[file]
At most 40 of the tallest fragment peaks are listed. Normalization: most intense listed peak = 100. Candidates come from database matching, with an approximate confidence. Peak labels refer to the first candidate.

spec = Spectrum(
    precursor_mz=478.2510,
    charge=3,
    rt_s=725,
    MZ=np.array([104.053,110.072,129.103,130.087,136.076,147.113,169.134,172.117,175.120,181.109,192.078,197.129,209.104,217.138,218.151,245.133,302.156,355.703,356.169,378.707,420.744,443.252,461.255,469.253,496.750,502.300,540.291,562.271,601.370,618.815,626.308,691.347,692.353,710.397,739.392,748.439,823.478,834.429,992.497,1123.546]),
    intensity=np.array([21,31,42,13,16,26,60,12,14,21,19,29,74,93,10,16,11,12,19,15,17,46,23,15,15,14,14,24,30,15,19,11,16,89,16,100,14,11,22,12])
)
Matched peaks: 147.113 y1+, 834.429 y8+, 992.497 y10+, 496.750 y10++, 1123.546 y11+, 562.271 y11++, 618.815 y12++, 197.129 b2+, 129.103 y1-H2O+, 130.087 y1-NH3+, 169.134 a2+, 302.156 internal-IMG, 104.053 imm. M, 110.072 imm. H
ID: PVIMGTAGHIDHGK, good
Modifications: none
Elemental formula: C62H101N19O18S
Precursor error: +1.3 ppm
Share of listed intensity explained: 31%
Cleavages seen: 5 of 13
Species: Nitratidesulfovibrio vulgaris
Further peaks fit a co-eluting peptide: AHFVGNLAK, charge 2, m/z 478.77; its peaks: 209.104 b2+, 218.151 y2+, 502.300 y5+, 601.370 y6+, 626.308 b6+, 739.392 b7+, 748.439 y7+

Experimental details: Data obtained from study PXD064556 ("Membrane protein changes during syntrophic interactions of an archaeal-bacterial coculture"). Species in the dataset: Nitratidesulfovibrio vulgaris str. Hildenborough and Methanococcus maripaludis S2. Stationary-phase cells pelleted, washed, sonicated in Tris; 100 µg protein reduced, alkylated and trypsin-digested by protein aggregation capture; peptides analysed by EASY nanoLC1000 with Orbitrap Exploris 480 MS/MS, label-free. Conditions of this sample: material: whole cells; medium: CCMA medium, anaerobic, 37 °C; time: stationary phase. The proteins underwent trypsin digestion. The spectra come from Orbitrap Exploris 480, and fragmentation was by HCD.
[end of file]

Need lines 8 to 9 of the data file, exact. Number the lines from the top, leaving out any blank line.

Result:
)
Matched peaks: 147.113 y1+, 834.429 y8+, 992.497 y10+, 496.750 y10++, 1123.546 y11+, 562.271 y11++, 618.815 y12++, 197.129 b2+, 129.103 y1-H2O+, 130.087 y1-NH3+, 169.134 a2+, 302.156 internal-IMG, 104.053 imm. M, 110.072 imm. H